Our mission is to protect the habitat of Puget Sound tidelands from the underregulated expansion of new and intensive shellfish aquaculture methods. These methods were never anticipated when the Shoreline Management Act was passed. They are transforming the natural tideland ecosystems in Puget Sound and are resulting in a fractured shoreline habitat. In South Puget Sound much of this has been done with few if any meaningful shoreline permits and with limited public input. It is exactly what the Shoreline Management Act was intended to prevent.

Get involved and contact your elected officials to let them you do not support aquaculture's industrial transformation of Puget Sound's tidelands.

Governor Inslee:

Monday, March 23, 2015

Paralytic Shellfish Poison Toxins in Geoduck Causing Canadian Geoduck Industry Concerns

Hong Kong Ban Impacts 70% of BC Geoduck Market

Turns out there's more to it.
A "buried treasure" turns out not be pure gold
Geoduck harvesters in British Columbia are beginning to worry about a ban which Hong Kong has placed on geoduck harvested from the Canadian province. When testing by Canada showed levels of PSP toxins higher than levels accepted by China, overseas labs confirmed some geoduck harvested from the same area in BC did have elevated levels of PSP toxins. In turn, Hong Kong banned the import of all geoduck from BC. The response by growers in BC was described in the article this way:
Particularly galling to BC harvesters is the fact that other exporters have stepped into the gap, including Washington state – whose waters border BC – and Mexico, which Austin said did not even test its clams for PSP toxin prior to export.
Offer: $500,000= 5% ownership + 50% of royalties
Agreement: $500,000=5% ownership+interest+100% of royalties

YouTube from Dragon's Den, 2012
Reality: Investing is a risky business.

And I just invested based on past projections
It is reported that harvest boats are no longer leaving the dock and shipments to date are 180,000 kg below last year at this time. James Austin, with the Underwater Harvesters Association, was reported to have described it this way:
Austin said the Hong Kong ban had had a huge impact; the BC harvest is down about 180,000kg compared to this time last year. Boats are lying idle and divers who gather the wild delicacy from the seabed are taking time off work.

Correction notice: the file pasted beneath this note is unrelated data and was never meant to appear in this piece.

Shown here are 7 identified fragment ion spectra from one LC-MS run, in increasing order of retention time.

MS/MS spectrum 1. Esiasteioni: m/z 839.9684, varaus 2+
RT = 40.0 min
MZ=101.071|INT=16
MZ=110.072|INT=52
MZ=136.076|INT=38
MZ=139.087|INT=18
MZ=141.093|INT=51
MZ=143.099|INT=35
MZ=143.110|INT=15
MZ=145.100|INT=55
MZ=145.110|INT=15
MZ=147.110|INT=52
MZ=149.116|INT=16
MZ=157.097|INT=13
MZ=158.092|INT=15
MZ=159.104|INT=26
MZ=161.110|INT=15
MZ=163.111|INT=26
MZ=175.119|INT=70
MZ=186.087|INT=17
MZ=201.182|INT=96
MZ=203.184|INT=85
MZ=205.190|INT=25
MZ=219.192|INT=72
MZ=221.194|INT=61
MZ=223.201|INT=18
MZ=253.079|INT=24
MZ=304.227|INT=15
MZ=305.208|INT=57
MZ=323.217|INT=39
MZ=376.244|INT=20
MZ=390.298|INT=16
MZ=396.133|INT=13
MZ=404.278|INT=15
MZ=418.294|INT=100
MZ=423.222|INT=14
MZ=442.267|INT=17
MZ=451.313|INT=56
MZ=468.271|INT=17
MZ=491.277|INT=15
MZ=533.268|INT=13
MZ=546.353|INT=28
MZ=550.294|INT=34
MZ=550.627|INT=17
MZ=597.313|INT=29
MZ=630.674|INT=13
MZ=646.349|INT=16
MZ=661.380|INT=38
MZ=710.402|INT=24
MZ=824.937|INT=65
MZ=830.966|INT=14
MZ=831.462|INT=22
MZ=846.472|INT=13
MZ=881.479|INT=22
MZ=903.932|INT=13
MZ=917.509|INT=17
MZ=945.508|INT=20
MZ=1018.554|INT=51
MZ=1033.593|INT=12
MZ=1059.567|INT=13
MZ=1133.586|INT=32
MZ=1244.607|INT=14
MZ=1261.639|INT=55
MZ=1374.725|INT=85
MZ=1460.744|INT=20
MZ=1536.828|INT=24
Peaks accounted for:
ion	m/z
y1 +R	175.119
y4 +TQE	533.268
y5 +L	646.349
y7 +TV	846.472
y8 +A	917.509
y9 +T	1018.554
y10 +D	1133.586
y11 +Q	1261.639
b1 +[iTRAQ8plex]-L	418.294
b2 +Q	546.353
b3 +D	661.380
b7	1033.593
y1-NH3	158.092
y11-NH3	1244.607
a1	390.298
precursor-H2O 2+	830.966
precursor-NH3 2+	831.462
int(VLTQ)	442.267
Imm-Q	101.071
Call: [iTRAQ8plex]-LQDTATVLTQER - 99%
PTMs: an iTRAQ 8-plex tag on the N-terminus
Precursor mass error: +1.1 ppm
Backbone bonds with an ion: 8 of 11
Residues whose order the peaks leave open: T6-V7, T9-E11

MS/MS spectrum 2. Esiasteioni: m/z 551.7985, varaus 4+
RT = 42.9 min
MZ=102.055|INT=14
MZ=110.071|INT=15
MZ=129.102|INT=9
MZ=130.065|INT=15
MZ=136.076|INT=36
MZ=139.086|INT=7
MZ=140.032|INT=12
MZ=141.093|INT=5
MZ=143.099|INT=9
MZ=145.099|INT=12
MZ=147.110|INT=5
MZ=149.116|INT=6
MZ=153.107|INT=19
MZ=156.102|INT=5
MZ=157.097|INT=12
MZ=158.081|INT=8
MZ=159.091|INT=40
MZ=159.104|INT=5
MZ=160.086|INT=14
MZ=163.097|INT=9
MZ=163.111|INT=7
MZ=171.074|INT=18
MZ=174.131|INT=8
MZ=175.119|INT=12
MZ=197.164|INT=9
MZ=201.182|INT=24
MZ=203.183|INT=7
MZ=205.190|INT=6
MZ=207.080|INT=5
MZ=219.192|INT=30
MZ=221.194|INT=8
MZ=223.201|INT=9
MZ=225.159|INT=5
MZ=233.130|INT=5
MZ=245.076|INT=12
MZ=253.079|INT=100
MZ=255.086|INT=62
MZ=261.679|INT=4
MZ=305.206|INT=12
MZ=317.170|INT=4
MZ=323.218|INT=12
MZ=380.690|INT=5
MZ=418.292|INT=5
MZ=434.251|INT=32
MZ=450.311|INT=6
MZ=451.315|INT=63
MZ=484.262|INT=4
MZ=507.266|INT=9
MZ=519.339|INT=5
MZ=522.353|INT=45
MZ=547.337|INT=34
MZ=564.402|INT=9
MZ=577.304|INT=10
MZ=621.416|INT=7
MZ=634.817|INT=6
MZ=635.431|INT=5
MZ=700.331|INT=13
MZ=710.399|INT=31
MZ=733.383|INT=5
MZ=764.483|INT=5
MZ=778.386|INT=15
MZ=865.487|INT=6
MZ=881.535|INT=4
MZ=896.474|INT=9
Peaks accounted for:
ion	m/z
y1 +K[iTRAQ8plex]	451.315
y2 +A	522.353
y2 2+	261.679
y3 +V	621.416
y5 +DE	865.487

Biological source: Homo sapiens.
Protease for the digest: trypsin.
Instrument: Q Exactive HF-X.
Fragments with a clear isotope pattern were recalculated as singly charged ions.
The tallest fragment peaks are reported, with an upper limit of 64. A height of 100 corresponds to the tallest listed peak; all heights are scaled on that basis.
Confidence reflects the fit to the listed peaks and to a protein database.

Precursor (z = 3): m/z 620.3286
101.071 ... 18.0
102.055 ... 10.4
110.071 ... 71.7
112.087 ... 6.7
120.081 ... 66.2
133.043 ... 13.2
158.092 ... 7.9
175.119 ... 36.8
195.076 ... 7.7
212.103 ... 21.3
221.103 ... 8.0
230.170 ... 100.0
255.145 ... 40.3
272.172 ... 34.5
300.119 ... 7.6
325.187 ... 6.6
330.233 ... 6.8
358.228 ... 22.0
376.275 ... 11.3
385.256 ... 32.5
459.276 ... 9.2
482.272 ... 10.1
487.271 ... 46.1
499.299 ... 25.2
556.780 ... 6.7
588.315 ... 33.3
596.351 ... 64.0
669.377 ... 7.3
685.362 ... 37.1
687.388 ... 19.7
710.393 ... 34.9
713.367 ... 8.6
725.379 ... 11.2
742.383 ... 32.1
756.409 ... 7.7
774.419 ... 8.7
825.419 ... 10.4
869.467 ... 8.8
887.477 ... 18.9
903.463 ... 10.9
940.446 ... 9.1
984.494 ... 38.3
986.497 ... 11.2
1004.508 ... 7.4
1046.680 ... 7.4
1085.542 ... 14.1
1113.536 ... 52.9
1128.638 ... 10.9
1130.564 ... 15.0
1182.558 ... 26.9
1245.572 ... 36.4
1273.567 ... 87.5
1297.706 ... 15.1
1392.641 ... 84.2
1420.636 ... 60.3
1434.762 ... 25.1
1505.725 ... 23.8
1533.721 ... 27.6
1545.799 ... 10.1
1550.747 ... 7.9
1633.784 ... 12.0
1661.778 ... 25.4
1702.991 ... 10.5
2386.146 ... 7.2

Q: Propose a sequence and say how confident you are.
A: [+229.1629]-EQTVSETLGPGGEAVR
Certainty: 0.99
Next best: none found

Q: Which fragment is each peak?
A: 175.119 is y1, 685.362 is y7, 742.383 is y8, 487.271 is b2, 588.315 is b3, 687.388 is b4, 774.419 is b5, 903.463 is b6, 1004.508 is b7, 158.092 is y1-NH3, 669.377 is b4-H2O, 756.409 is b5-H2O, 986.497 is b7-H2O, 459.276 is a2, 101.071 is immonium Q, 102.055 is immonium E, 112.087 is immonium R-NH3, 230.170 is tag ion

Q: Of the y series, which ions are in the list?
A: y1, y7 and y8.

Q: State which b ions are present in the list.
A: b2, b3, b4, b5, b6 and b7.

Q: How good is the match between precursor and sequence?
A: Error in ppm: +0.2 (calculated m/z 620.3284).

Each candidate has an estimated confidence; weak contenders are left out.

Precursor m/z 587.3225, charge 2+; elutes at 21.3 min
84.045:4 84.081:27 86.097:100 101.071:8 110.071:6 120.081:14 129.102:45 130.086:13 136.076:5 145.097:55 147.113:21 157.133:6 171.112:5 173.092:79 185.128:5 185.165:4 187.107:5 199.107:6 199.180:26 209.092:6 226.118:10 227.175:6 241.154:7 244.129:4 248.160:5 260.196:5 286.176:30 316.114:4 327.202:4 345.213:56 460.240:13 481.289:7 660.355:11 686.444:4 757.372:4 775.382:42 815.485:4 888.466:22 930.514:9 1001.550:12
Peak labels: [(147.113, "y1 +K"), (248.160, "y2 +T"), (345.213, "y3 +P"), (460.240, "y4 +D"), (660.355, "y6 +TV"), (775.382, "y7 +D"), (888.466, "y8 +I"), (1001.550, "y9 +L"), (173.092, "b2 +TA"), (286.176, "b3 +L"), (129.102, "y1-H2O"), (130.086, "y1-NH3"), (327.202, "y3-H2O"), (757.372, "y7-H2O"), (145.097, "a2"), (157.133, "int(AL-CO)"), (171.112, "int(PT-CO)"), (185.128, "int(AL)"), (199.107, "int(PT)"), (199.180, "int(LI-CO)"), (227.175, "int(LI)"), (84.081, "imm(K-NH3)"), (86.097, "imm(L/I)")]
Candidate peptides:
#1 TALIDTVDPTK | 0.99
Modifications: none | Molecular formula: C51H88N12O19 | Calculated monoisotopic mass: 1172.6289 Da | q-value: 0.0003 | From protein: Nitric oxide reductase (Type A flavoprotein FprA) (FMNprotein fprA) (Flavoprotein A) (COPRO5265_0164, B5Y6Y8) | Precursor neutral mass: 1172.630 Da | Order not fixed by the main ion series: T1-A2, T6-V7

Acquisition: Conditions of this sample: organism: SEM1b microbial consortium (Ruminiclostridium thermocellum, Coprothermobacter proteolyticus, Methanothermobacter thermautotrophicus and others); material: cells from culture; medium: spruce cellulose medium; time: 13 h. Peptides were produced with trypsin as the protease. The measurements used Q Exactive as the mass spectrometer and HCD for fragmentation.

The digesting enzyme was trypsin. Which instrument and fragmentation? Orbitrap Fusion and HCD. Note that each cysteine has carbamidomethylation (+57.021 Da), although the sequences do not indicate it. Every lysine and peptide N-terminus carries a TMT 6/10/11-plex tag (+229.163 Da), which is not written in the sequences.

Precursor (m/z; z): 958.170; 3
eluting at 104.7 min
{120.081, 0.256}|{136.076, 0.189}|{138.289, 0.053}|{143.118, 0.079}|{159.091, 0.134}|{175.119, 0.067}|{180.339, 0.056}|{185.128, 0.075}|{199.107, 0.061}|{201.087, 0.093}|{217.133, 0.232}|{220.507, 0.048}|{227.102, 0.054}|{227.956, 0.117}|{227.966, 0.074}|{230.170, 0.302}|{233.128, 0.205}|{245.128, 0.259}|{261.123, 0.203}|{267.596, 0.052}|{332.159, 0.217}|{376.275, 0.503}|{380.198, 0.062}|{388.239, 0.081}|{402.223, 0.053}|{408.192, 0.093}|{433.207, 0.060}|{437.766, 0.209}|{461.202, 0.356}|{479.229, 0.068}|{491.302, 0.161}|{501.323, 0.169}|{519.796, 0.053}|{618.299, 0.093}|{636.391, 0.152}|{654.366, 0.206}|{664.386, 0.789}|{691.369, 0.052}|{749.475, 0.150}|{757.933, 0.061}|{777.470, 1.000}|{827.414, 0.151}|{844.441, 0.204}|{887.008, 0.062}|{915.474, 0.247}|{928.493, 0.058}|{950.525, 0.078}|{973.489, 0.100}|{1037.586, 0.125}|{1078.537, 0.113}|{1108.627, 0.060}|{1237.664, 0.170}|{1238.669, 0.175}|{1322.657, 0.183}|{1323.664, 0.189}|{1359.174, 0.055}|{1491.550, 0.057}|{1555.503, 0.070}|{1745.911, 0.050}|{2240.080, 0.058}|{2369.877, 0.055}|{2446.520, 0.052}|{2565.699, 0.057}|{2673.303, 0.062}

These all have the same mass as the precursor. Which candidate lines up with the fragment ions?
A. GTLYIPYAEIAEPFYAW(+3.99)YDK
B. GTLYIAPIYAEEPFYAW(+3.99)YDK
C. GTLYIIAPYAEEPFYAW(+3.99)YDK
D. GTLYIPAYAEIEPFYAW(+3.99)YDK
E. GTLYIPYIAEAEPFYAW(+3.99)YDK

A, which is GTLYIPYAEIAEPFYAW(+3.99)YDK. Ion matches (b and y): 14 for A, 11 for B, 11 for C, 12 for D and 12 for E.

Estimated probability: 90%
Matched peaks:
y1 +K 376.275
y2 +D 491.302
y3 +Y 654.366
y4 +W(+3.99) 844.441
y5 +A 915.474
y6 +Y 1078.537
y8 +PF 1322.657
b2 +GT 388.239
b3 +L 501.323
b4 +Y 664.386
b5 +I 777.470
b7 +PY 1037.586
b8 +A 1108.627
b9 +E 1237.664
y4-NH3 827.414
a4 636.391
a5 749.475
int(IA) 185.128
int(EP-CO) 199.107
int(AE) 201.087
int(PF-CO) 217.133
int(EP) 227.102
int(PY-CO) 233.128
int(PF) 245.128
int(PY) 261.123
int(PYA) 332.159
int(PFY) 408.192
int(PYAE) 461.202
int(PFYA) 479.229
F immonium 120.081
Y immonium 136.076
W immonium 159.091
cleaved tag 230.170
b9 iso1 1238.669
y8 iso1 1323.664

Testing? Sure, we do that.
Of concern to the Chinese was the geoduck were allowed to be harvested and shipped to Hong Kong before testing found the elevated levels of PSP toxins. As Washington's oyster growers have found, reacting to illnesses is not in the best interest of the consumers. As Washington's geoduck harvesters found, China also had concerns about arsenic in geoduck from Washington, made extreme when they discovered Washington did not even test for it. This resulted in a five month ban of geoduck from Washington, beginning in December 2013. Testing has since shown only a few areas have geoduck with arsenic levels of concern, and those areas are now closed.
Now we will do even more testing.
In the case of vibriosis contracted from oysters harvested in Washington, it took people becoming ill from the naturally occurring bacterium Vibrio parahaemolyticus before harvesting would be banned. The lag time created from becoming ill, seeing the doctor and in some case becoming hospitalized, and records of illnesses being reported back to the Department of Health, stretched reaction out for weeks. In the interim, hundreds of dozens of oysters could have been harvested and shipped around the United States and to China, resulting in unnecessary illnesses.

Not all testing programs are the same. 
Washington's Department of Health does have a proactive system in place to test for PSP toxins. When elevated levels are found either in geoduck or in an indicator species, such as mussels, harvesting is halted. At the time of the BC shipment three geoduck tracts had been closed due to elevated levels of PSP toxins. DOH is currently in the process of implementing a proactive system to prevent vibriosis (caused by Vp in oysters), relying heavily on growers to monitor water temperature. Training has begun. 

 A new use for tulip bulb harvesters.
Will it remove PVC pipes too?
What will we do with the tulip bulb harvesting machines if the tulip bulb market collapses?
What matters in the case of Hong Kong's reaction is the significance of having one primary market for this product. Despite claims of a domestic market, the reality is the huge majority (reported to be 90%) are exported to Asia, most to China. If this market collapses, whether it be from the rising dollar making this clam too expensive, illnesses contracted because poaching allowed untested geoduck to be exported, or China simply waking up to the modern world and realizing geoduck will not bestow any male virility qualities to its consumers, Puget Sound's intertidal area will be left with PVC tubes and nets nobody can afford to remove. It is a market waiting to collapse.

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